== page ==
Magazine article Marketing

AEO MASTERCLASS INTRO: Learning from the Exhibition Experts - in the First of Five Pages on AEO's Masterclass, Experts Advise on How to Go about Setting Up a Successful Exhibition

Magazine article Marketing

AEO MASTERCLASS INTRO: Learning from the Exhibition Experts - in the First of Five Pages on AEO's Masterclass, Experts Advise on How to Go about Setting Up a Successful Exhibition

Article excerpt

Last year the Association of Exhibition Organisers (AEO) recruited a panel of five exhibition industry leaders to come together as a team of consultants and teach a masterclass.

On the panel were Austen Hawkins, deputy director of the AEO, Simon Burton, managing director of Exposure Communications, Chris Hughes, managing director of Brand Events, Tim O'Kennedy, founding partner of Circus and Tim Pyne, creative director of Work.

The masterclass itself involved directing three companies on how they could make their presence at an exhibition more successful by maximising PR and marketing opportunities, truly exploring the brand and communicating it through design. The three companies were Warehouse, exhibiting at Clothes Show Live; home furnishing design firm Frevd, exhibiting at TopDrawer; and AGA Foodservices Europe, exhibiting at Hotelympia.

The panel advised each exhibitor on its stand design, branding, marketing and PR before, during and after the event. Two of the firms, Warehouse and Frevd, took up the advice and gave feedback on how it worked. But one of the exhibitors, AGA Foodservices Europe, was unconvinced about some of the ideas it was given and was unable to instigate the idea it did like because it sustained a pounds 40,000 budget cut in December.

Here we present some of the panel's thoughts on the processes involved, and on the following pages we take an in-depth look at the experiences of all three companies and what they learned.

DESIGN

Tim Pyne, creative director, Work

In terms of the stand, the goats are distinguished from the sheep by the strength of ideas inherent in the design.

There is an acid test that we use when assessing design ideas - you should be able to describe the stand over the phone in 20 seconds. If the idea isn't strong enough for this, it won't stand out in an exhibition. Think of all your favourite ads; the same rule applies.

Let's imagine I have a bakery client who wants to get a message across that it is the biggest baguette manufacturer outside France. Suppose I suggest making the stand out of 30,000 baguettes; the number that is made each day. That idea takes about three seconds to describe. 'Wow,' says the client, 'I'm off to the pub to tell my mates.' Alternatively, I could recommend commissioning a video of baguettes being made at the factory to run on ten huge LCD flat screens hanging from the trusses, and suggest installing computer keyboards that visitors can use to obtain sandwich recipes.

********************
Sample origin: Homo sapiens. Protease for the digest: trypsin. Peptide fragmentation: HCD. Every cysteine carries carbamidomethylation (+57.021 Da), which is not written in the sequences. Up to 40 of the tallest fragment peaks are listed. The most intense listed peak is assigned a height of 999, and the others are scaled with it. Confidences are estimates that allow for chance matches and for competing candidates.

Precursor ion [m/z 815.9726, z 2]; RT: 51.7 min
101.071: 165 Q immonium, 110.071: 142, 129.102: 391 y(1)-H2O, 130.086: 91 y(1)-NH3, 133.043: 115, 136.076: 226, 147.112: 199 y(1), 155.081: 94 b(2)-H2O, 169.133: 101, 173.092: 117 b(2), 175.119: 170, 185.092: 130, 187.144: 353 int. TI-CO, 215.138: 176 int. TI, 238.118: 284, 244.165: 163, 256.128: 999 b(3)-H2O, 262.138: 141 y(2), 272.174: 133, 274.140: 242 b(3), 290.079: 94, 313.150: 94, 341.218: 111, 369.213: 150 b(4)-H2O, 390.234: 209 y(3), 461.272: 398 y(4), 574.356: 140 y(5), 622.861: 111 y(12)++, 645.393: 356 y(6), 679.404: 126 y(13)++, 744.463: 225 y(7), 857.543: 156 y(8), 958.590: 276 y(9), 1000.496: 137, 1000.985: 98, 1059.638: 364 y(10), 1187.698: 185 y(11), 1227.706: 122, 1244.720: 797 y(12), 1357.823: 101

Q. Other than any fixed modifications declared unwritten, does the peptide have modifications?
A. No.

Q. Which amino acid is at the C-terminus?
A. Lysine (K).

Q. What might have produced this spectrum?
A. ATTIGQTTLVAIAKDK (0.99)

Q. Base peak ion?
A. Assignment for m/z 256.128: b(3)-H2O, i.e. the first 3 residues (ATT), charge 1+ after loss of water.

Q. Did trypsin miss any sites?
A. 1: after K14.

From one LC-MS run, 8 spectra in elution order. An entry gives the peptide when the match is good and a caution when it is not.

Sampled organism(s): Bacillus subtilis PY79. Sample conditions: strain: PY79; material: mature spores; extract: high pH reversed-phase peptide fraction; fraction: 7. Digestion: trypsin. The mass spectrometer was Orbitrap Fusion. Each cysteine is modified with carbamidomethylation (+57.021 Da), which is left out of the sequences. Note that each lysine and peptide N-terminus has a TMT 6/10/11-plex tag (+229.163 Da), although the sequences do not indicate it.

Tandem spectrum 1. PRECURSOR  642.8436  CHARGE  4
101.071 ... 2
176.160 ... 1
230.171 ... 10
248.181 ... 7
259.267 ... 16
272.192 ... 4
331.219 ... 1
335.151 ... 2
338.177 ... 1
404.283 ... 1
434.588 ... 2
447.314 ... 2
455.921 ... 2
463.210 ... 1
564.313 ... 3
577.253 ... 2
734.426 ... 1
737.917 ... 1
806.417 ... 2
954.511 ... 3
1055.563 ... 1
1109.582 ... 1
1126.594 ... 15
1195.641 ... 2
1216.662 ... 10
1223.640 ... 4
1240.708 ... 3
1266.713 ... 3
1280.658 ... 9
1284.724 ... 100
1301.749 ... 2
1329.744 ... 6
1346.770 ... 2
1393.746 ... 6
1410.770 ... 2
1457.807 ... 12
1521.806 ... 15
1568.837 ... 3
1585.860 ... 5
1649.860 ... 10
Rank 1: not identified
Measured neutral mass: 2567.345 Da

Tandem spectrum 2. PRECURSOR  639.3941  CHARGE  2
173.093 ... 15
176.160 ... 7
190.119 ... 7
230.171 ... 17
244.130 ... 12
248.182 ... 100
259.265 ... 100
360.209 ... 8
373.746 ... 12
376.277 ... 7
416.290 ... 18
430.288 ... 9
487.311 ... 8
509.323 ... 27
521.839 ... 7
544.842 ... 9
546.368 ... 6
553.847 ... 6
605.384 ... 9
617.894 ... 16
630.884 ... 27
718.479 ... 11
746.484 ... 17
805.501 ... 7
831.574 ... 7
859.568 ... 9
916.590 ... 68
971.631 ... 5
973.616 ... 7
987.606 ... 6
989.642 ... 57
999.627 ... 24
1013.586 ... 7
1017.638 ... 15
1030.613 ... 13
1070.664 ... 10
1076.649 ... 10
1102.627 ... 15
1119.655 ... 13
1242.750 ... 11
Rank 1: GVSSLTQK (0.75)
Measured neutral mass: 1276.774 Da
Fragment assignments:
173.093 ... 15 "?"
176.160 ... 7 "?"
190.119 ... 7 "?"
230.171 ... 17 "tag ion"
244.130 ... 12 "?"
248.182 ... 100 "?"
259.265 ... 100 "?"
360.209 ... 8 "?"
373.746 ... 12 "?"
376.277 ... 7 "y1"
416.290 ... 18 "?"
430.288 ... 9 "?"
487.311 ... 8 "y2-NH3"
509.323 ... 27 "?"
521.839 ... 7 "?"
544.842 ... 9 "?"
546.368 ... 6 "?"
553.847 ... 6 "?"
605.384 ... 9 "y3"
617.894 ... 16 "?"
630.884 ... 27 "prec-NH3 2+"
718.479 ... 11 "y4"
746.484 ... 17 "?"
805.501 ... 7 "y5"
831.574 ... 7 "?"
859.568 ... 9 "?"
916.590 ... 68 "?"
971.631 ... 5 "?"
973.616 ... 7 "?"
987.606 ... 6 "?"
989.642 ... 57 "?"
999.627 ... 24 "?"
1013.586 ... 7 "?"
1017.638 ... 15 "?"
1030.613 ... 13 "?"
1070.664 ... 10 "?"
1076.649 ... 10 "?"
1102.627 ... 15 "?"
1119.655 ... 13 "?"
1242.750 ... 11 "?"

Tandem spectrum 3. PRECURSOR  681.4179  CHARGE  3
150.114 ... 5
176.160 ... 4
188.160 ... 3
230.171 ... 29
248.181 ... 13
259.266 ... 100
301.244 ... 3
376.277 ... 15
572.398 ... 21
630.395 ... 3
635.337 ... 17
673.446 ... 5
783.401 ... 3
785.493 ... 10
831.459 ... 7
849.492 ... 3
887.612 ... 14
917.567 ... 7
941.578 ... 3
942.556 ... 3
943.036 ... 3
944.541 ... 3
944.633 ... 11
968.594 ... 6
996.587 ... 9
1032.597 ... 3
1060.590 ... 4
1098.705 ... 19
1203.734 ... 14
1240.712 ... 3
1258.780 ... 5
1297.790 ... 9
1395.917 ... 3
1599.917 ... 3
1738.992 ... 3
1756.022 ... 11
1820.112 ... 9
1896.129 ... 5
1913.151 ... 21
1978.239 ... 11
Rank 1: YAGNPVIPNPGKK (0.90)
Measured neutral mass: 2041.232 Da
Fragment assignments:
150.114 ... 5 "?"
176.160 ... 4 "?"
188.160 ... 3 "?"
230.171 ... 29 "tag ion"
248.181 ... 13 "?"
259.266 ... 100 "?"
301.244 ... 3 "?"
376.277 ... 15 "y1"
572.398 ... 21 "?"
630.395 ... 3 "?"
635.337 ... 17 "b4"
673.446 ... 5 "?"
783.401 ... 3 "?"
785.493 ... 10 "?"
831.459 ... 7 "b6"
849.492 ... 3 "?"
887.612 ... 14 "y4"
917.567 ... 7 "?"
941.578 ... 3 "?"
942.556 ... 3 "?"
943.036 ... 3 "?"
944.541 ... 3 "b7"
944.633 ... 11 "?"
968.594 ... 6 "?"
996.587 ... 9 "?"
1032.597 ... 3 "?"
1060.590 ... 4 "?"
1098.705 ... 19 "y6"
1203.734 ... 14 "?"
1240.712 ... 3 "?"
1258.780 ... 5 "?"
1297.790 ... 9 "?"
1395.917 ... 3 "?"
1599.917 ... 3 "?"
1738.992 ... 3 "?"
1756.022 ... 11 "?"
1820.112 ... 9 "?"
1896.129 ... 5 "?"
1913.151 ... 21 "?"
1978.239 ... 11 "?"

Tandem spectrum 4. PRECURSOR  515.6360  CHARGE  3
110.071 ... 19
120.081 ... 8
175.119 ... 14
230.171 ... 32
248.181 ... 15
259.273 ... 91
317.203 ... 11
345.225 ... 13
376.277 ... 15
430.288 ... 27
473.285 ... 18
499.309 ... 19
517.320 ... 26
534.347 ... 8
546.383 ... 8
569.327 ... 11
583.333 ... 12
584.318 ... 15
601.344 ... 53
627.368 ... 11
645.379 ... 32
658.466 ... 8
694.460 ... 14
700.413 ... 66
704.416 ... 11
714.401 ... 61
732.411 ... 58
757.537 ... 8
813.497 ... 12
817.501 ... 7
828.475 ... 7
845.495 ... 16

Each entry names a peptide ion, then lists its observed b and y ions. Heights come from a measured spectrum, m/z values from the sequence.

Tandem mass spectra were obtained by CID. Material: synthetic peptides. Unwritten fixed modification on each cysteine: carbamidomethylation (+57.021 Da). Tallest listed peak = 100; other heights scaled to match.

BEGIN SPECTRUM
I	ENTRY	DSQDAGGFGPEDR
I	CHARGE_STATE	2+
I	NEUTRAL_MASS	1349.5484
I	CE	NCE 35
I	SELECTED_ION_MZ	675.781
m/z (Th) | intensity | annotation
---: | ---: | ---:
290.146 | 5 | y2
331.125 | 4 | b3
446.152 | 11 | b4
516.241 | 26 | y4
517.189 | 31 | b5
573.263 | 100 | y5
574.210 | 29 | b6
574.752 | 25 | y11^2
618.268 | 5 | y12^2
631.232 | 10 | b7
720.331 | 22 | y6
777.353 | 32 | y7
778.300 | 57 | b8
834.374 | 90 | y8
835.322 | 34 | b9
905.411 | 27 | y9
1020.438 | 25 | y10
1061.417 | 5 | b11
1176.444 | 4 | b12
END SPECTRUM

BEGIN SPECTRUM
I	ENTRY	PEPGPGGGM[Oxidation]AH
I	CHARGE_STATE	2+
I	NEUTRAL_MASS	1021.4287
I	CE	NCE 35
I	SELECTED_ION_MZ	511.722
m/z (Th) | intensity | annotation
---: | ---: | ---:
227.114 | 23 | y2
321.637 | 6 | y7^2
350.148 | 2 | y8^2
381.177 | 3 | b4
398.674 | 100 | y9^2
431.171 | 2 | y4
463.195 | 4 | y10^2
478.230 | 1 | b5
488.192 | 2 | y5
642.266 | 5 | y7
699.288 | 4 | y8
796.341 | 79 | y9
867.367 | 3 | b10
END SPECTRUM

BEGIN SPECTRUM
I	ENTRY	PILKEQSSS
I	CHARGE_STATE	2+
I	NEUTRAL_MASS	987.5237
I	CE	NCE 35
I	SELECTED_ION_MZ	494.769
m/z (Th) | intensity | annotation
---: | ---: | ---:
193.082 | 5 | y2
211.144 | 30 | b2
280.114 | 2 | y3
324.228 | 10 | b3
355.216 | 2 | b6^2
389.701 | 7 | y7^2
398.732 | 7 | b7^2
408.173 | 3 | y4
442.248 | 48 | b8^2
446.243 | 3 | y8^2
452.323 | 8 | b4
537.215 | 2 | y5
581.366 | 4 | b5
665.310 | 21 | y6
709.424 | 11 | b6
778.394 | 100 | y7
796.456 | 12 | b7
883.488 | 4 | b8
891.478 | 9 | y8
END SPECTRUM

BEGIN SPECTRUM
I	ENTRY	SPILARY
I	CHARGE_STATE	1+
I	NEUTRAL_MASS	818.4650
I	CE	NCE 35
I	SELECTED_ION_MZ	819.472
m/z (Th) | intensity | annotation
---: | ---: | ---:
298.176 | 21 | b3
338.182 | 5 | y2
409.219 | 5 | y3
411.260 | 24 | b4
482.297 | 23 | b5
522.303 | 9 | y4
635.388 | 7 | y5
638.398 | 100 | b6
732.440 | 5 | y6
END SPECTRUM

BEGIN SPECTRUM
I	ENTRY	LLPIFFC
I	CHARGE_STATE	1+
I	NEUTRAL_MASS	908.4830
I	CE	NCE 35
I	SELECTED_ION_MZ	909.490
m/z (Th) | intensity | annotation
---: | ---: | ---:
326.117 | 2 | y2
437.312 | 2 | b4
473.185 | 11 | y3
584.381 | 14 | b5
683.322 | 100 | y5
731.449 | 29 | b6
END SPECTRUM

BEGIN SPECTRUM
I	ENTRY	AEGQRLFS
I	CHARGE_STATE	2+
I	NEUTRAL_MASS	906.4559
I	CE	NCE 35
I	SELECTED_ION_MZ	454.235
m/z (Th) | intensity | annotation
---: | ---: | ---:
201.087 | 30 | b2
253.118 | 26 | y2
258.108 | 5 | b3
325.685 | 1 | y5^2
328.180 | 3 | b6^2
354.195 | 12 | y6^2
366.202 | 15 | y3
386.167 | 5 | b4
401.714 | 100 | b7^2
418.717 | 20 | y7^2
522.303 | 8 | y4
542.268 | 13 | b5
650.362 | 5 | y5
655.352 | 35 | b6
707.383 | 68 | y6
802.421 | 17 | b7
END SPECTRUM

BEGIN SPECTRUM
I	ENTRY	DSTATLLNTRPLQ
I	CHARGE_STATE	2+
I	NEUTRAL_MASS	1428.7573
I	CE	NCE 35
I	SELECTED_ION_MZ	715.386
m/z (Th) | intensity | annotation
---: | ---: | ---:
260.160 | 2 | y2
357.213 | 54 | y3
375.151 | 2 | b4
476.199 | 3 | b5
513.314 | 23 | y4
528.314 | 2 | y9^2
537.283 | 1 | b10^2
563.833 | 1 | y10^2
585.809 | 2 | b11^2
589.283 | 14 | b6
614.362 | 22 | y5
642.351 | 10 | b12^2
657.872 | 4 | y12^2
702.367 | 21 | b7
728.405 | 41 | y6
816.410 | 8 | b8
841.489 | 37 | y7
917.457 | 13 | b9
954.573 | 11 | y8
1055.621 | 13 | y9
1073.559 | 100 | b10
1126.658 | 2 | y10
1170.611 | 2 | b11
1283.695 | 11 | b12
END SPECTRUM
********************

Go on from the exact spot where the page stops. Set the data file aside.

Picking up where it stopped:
'Can I see a visual?' asks the client. Next you are looking at a sexy computer visualisation of a stand with curvy walls, millions of spotlights and acres of video monitors on shiny plinths. Ask yourself where the big idea is. If there is no big idea, you'll end up with an invisible stand.

The crucial thing about the big idea is that it has to be appropriate to the message the exhibitor is putting across. Just getting noticed isn't enough. How often do you see someone who has rented a 30-foot high inflatable ostrich to put on their machine tools stand and think they look a bit daft?

Ask the designers to remove your logo from the stand and put someone else's there instead. It shouldn't work, because your message will be different.

And finally, humour sells. The ideal stand is one where people smile when they see it, because it incorporates a clever idea that says about the exhibitor exactly what it wants it to say. How many of those have you seen recently?

MARKETING AND PR

Simon Burton, managing director, Exposure Communications

More than half of all exhibitors do nothing to promote their presence at a show. …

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